by: Matthew J. Schiller
New Jersey’s legislature enacted the Fair Foreclosure Act in order to afford homeowners “every opportunity to pay their home mortgages, and thus keep their homes.” Amongst its safeguards, the Fair Foreclosure Act gives residential mortgagors statutory rights to cure defaults and requires mortgagees to notify mortgagors of their rights before filing a foreclosure action and another detailed notice before seeking entry of judgment.
In Aurora Loan Services, LLC v. Einhorn, the Appellate Division concluded that the protections and requirements of the Fair Foreclosure Act do not apply if the mortgagors do not reside at the mortgaged property at the time of default – even if they did at the time of origination of the loan. The Appellate Division interpreted the statutory definition of “residential mortgage” to have two requirements in order for the Fair Foreclosure Act to apply: (1) the mortgage must secure residential property that is occupied, or is to be occupied, at the time the Fair Foreclosure Act is to be applied; and (2) when the mortgage loan originated, the secured property must have consisted of four or fewer units, and one of those units must have been, or planned to have been, occupied by the debtor or a member of his or her immediate family.
Accordingly, the Appellate Division concluded that if the debtor or its family do not occupy, or plan to occupy, the property when the loan originated, the Fair Foreclosure Act does not apply – even if the debtor resides at the property at the time of default. Likewise, even if the debtor and/or its family occupied or planned to occupy the property when the loan originated, the Act will cease to apply if the debtor and its family vacate the property and convert it into a rental or investment property. Therefore, if a debtor resides in another location at the time of default and provides no evidence of its intent to return to the mortgaged premises, the Fair Foreclosure Act, and the obligations imposed thereby on a mortgagee do not apply.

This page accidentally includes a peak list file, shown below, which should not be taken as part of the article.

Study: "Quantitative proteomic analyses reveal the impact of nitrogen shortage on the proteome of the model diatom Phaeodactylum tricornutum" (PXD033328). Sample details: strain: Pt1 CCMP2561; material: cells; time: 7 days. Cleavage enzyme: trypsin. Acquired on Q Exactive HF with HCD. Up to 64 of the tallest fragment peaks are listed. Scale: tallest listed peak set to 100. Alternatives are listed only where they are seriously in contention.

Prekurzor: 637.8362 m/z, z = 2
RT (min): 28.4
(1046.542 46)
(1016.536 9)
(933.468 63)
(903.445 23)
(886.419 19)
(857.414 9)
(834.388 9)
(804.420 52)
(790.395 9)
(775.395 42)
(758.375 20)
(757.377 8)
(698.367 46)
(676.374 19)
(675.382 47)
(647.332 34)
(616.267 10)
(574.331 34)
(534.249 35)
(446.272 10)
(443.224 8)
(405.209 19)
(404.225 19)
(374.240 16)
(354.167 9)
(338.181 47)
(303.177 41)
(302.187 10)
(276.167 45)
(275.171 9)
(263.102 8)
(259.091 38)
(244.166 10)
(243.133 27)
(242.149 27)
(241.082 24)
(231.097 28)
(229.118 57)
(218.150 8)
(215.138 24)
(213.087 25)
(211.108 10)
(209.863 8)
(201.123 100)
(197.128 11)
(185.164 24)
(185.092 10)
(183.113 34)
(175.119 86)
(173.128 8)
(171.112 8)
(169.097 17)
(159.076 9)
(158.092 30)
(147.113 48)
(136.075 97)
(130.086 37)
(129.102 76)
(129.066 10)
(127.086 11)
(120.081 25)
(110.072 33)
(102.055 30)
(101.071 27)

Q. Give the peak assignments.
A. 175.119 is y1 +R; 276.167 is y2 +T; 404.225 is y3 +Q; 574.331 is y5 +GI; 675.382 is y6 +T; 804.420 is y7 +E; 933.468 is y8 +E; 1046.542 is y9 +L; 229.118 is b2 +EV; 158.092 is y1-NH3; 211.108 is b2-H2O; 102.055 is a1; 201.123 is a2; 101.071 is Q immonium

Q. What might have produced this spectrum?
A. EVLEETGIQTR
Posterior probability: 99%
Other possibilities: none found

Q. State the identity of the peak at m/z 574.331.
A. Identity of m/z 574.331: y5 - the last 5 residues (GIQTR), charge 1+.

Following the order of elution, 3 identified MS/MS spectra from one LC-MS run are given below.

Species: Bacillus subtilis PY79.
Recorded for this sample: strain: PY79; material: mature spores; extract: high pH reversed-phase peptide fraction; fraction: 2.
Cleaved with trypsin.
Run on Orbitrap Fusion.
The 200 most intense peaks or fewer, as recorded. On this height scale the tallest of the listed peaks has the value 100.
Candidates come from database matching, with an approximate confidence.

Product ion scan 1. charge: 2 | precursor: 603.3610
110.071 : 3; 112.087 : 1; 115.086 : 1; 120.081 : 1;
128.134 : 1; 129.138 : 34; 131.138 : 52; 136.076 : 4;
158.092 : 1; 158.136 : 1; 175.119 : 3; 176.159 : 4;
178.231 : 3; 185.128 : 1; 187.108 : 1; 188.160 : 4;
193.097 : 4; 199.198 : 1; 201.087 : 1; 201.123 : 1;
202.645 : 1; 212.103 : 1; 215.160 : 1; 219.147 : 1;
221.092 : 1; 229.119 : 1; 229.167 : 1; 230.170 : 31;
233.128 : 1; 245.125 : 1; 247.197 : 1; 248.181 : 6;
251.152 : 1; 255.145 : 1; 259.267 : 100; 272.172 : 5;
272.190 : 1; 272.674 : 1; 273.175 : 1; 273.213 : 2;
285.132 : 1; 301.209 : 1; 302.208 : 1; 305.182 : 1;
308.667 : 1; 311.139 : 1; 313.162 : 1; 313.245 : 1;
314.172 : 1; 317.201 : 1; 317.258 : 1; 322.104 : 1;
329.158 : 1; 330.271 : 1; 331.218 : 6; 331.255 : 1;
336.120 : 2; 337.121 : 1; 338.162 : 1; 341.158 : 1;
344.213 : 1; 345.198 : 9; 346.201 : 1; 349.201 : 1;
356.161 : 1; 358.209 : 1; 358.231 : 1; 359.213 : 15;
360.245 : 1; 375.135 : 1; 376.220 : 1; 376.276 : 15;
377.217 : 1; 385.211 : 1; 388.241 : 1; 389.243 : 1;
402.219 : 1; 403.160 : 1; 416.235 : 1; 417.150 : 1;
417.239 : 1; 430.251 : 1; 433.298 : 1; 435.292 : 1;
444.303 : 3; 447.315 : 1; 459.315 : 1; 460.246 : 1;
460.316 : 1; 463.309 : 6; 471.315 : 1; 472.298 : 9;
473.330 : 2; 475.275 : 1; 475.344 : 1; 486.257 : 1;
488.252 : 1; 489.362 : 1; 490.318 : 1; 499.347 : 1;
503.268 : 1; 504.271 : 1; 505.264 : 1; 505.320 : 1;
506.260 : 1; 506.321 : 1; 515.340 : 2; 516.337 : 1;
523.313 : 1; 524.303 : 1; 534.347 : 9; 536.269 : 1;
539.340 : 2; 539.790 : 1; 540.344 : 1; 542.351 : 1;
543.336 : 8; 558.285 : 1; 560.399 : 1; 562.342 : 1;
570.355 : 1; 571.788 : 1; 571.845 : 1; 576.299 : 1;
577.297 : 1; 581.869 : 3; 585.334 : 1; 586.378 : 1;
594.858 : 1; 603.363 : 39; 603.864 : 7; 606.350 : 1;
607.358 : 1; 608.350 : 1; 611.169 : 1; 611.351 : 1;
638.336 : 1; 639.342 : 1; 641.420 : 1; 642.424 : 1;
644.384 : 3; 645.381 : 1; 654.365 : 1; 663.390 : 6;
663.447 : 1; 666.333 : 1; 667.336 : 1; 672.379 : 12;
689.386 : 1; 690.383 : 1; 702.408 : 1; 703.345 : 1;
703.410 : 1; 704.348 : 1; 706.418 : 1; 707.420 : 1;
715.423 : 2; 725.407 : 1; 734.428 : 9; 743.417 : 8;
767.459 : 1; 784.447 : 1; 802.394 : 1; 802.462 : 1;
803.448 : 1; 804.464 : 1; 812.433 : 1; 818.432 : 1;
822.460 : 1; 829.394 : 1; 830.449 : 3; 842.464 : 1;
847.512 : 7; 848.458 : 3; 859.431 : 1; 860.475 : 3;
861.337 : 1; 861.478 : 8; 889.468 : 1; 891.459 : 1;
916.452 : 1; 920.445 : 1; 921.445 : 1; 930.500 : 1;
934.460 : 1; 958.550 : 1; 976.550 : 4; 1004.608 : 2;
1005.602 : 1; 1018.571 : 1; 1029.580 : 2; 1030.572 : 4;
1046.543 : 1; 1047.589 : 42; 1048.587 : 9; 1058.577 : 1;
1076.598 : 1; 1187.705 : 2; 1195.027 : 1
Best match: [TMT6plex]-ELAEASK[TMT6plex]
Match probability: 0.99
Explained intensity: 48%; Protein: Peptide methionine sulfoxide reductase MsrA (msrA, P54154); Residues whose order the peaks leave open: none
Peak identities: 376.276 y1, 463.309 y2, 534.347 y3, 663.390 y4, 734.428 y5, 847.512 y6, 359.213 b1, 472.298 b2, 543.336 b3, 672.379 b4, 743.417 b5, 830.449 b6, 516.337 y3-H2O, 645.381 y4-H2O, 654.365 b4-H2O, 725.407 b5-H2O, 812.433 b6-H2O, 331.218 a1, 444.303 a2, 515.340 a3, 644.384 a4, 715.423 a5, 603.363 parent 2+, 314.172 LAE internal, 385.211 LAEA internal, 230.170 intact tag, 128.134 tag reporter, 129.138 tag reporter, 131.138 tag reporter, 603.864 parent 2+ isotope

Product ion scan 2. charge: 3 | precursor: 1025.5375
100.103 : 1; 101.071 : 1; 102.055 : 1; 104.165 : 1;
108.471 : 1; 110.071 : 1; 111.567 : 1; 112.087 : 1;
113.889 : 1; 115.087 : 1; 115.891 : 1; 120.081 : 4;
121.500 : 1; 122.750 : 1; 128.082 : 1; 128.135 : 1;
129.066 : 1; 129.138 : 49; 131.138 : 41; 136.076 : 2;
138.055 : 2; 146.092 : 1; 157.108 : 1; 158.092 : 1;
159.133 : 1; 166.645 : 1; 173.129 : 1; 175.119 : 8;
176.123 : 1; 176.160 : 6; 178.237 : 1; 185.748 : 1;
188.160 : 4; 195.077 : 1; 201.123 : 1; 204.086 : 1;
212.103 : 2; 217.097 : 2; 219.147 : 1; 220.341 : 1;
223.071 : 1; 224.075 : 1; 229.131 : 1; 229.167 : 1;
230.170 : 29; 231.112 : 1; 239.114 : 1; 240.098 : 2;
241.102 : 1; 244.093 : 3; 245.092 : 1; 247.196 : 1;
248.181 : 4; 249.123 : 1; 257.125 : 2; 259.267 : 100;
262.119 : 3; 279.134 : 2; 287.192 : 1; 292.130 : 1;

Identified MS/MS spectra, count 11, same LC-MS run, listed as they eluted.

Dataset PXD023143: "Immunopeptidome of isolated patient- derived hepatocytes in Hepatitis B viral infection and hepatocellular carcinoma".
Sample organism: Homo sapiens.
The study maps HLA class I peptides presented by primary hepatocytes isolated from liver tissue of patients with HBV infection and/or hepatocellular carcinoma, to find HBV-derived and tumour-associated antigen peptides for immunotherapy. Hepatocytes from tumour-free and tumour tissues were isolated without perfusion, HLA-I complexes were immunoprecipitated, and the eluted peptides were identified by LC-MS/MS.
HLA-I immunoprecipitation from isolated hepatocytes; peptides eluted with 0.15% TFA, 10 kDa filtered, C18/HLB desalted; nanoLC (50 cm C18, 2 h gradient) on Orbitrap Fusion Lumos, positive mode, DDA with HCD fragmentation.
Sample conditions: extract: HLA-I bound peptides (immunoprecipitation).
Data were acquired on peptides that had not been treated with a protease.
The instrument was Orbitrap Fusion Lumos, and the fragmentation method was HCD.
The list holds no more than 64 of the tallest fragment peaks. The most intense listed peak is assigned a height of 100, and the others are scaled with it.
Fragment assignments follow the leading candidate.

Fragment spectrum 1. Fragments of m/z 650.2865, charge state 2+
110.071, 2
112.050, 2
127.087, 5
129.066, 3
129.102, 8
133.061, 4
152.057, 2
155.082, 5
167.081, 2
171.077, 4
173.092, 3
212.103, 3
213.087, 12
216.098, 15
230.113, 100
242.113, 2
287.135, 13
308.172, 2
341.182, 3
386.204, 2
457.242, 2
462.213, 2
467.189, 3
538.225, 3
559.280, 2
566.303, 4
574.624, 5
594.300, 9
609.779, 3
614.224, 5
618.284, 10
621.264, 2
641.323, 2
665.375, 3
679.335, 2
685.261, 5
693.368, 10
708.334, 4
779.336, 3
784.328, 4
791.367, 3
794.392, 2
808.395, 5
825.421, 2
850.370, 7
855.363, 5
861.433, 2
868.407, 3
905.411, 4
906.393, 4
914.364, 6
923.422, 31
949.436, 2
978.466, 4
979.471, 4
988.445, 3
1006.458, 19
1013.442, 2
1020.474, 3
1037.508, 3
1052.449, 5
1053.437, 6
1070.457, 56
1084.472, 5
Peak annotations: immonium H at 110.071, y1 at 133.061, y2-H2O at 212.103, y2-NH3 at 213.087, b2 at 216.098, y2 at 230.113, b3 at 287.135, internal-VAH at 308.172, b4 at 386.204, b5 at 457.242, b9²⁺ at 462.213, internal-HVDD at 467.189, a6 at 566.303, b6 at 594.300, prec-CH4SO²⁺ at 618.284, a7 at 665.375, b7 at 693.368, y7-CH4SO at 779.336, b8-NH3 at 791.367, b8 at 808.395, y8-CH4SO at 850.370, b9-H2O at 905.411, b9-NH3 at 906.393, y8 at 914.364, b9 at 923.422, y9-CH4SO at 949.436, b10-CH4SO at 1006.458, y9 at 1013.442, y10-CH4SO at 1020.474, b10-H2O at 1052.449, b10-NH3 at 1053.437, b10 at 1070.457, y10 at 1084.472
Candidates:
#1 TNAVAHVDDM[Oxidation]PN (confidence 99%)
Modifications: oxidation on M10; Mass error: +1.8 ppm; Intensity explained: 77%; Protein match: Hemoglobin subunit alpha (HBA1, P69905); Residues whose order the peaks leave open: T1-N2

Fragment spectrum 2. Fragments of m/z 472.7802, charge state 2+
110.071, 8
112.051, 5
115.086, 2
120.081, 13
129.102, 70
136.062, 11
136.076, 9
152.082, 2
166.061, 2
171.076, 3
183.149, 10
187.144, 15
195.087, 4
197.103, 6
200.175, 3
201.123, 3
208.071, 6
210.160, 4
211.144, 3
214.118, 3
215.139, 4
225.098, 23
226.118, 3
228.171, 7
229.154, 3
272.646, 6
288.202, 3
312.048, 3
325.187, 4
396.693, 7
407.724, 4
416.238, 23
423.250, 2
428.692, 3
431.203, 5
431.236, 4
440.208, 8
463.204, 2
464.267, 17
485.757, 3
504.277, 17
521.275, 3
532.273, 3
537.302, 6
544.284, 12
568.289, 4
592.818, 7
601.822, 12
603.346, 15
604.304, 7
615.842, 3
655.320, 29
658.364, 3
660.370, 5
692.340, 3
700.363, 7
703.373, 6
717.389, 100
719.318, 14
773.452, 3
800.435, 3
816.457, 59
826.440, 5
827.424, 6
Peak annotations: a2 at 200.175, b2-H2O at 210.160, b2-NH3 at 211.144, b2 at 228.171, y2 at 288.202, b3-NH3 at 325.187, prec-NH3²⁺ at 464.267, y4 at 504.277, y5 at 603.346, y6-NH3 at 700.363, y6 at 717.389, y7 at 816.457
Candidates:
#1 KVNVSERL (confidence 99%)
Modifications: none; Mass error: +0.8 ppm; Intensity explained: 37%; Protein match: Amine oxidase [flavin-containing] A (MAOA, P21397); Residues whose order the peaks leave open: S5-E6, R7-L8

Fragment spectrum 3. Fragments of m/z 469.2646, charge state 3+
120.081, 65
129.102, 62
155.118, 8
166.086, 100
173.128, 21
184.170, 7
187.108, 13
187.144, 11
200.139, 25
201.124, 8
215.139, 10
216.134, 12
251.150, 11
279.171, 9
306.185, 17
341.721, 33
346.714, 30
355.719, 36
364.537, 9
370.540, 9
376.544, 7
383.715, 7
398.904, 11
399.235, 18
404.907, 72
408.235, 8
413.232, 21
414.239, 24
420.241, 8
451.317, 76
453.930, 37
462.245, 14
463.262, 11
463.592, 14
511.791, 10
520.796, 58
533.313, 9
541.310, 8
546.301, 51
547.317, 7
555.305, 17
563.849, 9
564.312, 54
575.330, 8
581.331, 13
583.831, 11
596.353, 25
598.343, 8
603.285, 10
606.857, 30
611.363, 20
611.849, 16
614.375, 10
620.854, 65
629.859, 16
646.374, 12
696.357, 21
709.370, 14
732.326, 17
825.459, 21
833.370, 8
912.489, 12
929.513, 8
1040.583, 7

by: Peter J. Gallagher
If I ever told my wife that I couldn’t mow the lawn because the town might fine us $1,000 if I did, I am fairly certain she would tell me to spend less time in the sun because it was obviously frying my brain. However, some homeowners in Maryland were recently threatened with just such a fine because a portion of their backyard was subject to a conservation easement that required that it be allowed to grow as an undisturbed forest, forever. A recent article in the Washington Post ("Montgomery Homeowner Learns Yard Is A No-Mow Zone"), which was also discussed at the Land Use Prof Blog ("Landowners Ignorant About Encumbrances On Their Land"), highlighted their predicament as an example of the problems that can arise when homeowners are not fully aware of the impact conservation easements can have on their property.
The article describes an easement that was created by the prior owner of a large lot, who obtained approval to subdivide the lot into five smaller lots and included an express easement allowing an area running along the back of all of the new lots to grow undisturbed. The new lots were sold and developed by a builder. The homeowners claim the builders never told them about the easement. The builders claim that the homeowners were fully aware of the easement. Regardless, five years after moving into the property, the families were notified that they could face fines of $1,000 or more for mowing the protected area and other infractions. One family was also ordered to remove anything they had built or placed on the easement, including a raised garden bed, a portable basketball hoop, a canoe, and about 100 square feet of asphalt driveway.
The Washington Post is critical of real estate agents for not ensuring that buyers are aware of the easements on their property. However, it also highlights the importance of retaining competent counsel to review the history of the property and ensure that buyers are well informed when entering into the purchase. Anyone who has ever purchased a home knows that the amount of paperwork that must be signed at the closing is daunting, but as this story makes clear, reading and understanding each of these documents, or having counsel to ensure that you at least read and understand all of the important parts, is crucial to protect your rights and interest.